Someone Still Loves You Boris Yeltsin - Tape Club (Cover Artwork)
Staff Pick

Someone Still Loves You Boris Yeltsin

Tape Club (2011)

Polyvinyl Records

Springfield, Miss. indie pop band Someone Still Loves You Boris Yeltsin has been a favorite of mine for years. As a group of friends who have been playing music together for over a decade, they have amassed plenty of material despite only putting out three full-lengths. Tape Club is a collection of demos and outtakes from a band who record as they write. The recordings span from 2002 to 2009 and from locations such as "Phil's mom's house" to Smart Studios with Chris Walla. But for the most part, these are not studio-recorded and polished "demos" a la Against Me!/Fat's cash-grab releases, these are a bunch of excited young guys documenting newly-written songs on their own. The rawness is real; the love is palatable. Any true fan of the band needs this record.

People who loved Broom will dig this collection especially hard. It takes the band back to their shy-rock (patent pending) era, with Phil Dickey and John Robert Cardwell doing their best Elliott Smith impressions over nylon-string strums on a many of these tracks. "The Clod and The Pebble" is the earliest, but it still shows the band's Broom-era style already taking shape.

There are a bunch of significantly different versions of album cuts throughout this collection. "Back in the Saddle," recorded in Phil's basement, starts similar but then the tempo and feel are way different as the drums kick in. With hot handclaps, clean guitar-tones and child-like shouting, it rules in different ways. We get to see "Phantomwise" in its infancy as a hushed one-minute, lo-fi nugget and can appreciate fully the rocking tune it eventually became. "Dead Right" is closer to completion in demo form, but is still a good inclusion with different guitar tones/details and vocal feel. "Cardinal Rules" (previously released as a Let it Sway" bonus track) is well worth inclusion. The song was recorded in the "yoga studio/basement" of the mayor of Springfield's house and is about their local minor league team the Cardinals. It includes the chant, "We're goin' downtown! / Springfield, right!" with a ton of people shouting along and an in-your-face keyboard hook. Some songs from seven-inch releases are collected here too, and songs like "We Can Win Missouri" and "Not Worth Fighting" are well worth the wider-release.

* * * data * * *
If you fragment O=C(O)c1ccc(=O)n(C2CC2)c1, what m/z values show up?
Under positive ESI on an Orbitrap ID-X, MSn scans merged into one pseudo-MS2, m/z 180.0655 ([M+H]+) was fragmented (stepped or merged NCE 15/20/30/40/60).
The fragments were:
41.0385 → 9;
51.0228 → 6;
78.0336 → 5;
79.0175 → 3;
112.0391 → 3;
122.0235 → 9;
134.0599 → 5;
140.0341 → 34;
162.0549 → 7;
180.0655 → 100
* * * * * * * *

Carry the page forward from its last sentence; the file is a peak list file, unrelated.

But there are tons of unheard songs as well. The single released prior to this collection was "Yellow Missing Signs," an odd minor-key electronic track from the group. Over thumping drum machines and blooping synths, Phil Dickey's signature wispy vocals are echoed and reverbed more than usual as he tells the tale of "the Springfield Three," young women that went missing in 1992 and were never found. It escapes me how a song as rocking and catchy as "Lower the Gas Prices, Howard Johnson" could have been left off of a full-length. Others are a little more out of left field but enjoyable, like "Sweet Owl" and "Chili Cookoff," which both feature Phil's sister Roni on clarinet, and the later sounds all chill, smothered in tape hiss. "Song 1000" is super-fun and scrappy, complete with distorted humming melodies all over it.

Like most collections of this sort, Tape Club is aimed at die-hards. Those new to the group would be better served getting a proper album; Pershing is my favorite. But for fans Tape Club is a must-have, showcasing what makes this band so fantastic and fun and pure.